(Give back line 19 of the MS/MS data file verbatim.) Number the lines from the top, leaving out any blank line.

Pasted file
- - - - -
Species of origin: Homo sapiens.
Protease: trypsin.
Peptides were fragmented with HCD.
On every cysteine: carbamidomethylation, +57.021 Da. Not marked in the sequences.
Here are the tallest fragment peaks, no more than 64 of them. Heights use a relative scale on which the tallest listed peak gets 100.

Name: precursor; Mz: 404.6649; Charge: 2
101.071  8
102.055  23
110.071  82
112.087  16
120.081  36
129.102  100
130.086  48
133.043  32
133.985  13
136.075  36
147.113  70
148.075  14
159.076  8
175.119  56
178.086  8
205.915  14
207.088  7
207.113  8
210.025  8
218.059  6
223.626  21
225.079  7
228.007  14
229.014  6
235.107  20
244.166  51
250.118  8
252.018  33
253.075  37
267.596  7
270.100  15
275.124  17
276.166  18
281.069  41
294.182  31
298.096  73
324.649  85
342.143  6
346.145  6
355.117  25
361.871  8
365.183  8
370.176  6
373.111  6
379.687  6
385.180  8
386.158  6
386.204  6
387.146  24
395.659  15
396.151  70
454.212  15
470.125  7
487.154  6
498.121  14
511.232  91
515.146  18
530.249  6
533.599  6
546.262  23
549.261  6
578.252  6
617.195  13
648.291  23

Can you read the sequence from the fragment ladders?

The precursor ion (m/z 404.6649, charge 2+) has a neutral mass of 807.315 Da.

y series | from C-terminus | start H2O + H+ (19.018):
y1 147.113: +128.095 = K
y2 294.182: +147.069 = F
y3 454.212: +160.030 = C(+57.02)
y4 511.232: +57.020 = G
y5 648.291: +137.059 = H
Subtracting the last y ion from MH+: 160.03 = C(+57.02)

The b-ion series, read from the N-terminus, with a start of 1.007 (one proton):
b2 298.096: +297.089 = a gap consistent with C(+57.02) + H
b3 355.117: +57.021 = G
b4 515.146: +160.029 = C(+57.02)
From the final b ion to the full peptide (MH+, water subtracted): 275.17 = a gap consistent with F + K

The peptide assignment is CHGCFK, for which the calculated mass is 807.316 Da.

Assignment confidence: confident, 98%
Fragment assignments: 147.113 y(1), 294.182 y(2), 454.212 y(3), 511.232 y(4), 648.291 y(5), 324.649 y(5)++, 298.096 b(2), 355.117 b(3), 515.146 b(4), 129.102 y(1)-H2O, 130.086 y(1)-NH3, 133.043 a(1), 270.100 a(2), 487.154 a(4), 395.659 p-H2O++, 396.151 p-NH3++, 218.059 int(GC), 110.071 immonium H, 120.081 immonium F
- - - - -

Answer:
159.076  8